In , a parameter is a user-defined variable that can be applied to flows, outputs, datasets, or the entire environment. This section outlines the different types and how to define them.
Each of the following types of parameters has a different scope in usage.
A project owner or workspace administrator can define a String parameter that is available to all users of the environment.
For example, if your environment uses a consistent bucket for source data, you can define the bucket name as an environment parameter and use it accordingly. If you move your flows between projects or workspaces and your source bucket changes between them, you can change the environment parameter for the bucket name in the new project or workspace to reconnect your datasets.
Environment parameters must be defined by an administrator.
When creating an imported dataset, you can parameterize parts of the source path to the file(s) or table(s).
For example, if you want to create a dataset from all of the files in a single directory, you can define a pattern parameter to match all of the filenames. Whenever new files land in the directory that match the pattern, they are automatically added to the dataset and processed whenever you run a job.
Dataset parameters can be patterns (as above), wildcards, variables, or Datetime values.
Flow parameters are defined at the flow level and can be referenced in your recipes.
For example, you may wish to pass into your recipe the name of the client to which a job applies. You can define this value as a flow parameter and then reference the parameter in your steps.
Flow parameters can be variables.
You can define parameters to specify output file or table destinations.
For example, you may wish to append the filename of your output with a timestamp for when the file is written.
Output parameters can be timestamps or variables.
In some cases, parameters can be overridden with new values at runtime. A parameter override is a new value set for a variable parameter when specifying a job in the Run Job page. Using parameter overrides, you can perform custom executions of your jobs to test specific outputs based on changing conditions. Parameter overrides apply only to the current job.
The following table shows the different types of parameters and the types of data that you can define for them.
An environment parameter is a project- or workspace-level variable that is accessible to all users. These parameters are useful for defining values that apply to the entire environment.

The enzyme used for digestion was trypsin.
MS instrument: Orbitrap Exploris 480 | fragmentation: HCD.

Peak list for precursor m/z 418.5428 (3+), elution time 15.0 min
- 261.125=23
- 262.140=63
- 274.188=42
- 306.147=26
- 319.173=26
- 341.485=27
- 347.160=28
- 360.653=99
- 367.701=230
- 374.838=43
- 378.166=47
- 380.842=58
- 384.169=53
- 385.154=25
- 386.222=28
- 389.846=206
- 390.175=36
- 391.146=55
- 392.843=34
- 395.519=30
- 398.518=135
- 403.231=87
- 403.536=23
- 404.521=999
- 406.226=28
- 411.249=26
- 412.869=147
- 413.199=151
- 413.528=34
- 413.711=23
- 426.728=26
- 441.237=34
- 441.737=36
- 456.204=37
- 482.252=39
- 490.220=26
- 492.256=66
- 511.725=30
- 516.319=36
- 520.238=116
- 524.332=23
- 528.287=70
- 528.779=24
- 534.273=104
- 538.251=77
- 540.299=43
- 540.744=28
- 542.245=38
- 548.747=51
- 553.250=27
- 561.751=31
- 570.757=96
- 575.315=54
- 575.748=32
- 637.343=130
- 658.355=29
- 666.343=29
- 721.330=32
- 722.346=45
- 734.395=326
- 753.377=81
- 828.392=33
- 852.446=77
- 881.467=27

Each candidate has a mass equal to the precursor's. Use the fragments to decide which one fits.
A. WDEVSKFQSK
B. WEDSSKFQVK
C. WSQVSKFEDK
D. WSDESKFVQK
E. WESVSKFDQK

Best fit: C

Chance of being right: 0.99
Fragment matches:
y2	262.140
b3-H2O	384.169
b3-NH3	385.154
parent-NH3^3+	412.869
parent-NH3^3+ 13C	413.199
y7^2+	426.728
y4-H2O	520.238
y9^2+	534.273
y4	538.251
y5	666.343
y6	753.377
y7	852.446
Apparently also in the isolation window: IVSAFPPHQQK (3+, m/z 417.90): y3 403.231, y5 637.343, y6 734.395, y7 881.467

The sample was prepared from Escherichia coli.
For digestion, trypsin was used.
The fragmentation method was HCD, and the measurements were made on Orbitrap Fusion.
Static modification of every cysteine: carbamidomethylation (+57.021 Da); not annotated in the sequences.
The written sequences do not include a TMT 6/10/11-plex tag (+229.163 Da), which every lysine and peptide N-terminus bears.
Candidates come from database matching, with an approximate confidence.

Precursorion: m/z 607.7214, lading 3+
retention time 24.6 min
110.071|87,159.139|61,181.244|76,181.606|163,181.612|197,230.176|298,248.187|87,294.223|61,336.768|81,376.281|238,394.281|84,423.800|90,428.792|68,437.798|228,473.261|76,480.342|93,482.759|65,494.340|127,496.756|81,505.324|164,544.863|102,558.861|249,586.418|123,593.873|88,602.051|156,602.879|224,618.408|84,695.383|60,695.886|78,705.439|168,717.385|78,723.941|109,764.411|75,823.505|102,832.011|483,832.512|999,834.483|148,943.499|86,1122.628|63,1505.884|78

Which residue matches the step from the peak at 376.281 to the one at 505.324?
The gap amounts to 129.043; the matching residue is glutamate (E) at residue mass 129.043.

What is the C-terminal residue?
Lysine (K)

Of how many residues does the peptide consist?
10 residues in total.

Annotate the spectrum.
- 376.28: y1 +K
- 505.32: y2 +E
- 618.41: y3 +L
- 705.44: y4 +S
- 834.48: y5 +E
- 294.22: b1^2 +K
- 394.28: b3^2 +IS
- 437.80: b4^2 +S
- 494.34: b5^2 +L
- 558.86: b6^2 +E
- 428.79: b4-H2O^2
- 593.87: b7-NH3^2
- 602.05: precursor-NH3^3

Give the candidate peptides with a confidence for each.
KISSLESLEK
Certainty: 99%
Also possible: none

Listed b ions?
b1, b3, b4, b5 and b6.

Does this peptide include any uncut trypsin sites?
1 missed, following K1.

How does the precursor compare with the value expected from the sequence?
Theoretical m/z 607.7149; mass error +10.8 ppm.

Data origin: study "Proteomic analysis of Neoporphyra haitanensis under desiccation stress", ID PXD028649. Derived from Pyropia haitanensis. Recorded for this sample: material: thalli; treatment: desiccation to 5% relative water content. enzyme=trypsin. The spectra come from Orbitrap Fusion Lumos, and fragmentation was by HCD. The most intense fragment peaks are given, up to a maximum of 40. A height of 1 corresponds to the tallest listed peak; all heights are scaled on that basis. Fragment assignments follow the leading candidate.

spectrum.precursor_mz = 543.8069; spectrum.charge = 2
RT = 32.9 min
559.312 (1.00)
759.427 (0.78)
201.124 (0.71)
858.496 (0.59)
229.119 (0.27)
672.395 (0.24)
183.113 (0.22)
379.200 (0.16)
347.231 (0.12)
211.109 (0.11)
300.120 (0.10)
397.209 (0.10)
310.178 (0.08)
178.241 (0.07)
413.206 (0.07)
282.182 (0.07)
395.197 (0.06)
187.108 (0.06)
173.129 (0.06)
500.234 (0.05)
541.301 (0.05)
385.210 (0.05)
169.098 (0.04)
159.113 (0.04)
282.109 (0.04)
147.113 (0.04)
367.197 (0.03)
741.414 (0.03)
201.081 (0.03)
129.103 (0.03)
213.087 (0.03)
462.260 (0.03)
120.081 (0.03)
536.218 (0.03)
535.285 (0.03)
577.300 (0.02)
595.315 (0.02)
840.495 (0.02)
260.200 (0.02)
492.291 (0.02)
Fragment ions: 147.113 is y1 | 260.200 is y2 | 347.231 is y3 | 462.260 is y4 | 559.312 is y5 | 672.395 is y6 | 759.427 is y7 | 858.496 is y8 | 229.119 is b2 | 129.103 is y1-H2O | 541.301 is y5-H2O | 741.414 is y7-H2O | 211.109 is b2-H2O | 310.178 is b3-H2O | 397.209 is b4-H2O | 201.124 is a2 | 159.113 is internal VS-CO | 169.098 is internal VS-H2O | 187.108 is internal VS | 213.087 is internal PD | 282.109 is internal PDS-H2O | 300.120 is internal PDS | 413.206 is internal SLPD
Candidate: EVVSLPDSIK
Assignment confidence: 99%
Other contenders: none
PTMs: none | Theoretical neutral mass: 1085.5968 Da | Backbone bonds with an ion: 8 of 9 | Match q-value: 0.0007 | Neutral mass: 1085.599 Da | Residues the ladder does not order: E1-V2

NOTE: You must be a project owner or workspace administrator to define or modify environment parameters.
Environment parameters can be used in imported datasets and output paths.
To create an environment parameter, please complete the following steps.
Name: Enter a unique name within the workspace.
NOTE: To distinguish them from other parameters, the prefix
Tip: If you plan to use this environment parameter with different values in other projects or workspaces, you should use a consistent naming convention. References to an environment parameter from one project or workspace can be imported into another and mapped to environment parameters that exist in the new environment.
You can export and import sets of these parameters through the Environment Parameters page
You can create a dataset with parameters to capture multiple datasource files or tables into a single dataset. When you create a dataset, you can specify parts of the file path or SQL query as parameters, which allows you to capture a broader set of data into a single imported dataset.
Tip: You can parameterize paths to folders, which allows you to select files located in parallel directories.
In this manner, you can manage consistently named and located data through a single imported dataset object.
When you create an imported dataset, you can parameterize parts of the path to capture multiple files or folders.
Tip: Depending on your environment, you may also be able to parameterize the names of the buckets in your paths.
Add Pattern Parameter: Create a pattern-based or wildcard parameter.
NOTE: Patterns can be based on a modified form of regex or .
When you create a dataset using custom SQL, you can choose to parameterize values in the SQL statements that you use to query for data.
At the flow level, you can define parameters for use in your recipes and apply overrides to parameters used within your flow.
The available parameters for the flow and any overrides are displayed.
Tip: Overrides values for use in the flow can be applied to any parameter that is accessible to this flow, including environment, flow, and output parameters.
Value: Enter a default value for the parameter.
Tip: Default values can be overridden when you are running a job.
When you add a flow task to your plan, you can review and manage any parameters pertaining to the flow or its outputs.
Tip: Changes made to parameters through the flow task only apply as overrides to execution of the flow within the plan. Parameter values defined within the flow are not affected.
When the flow task is executed within the plan, the new parameter value is applied.
When defining an output, you can parameterize parts of the output path using timestamp or variable parameters.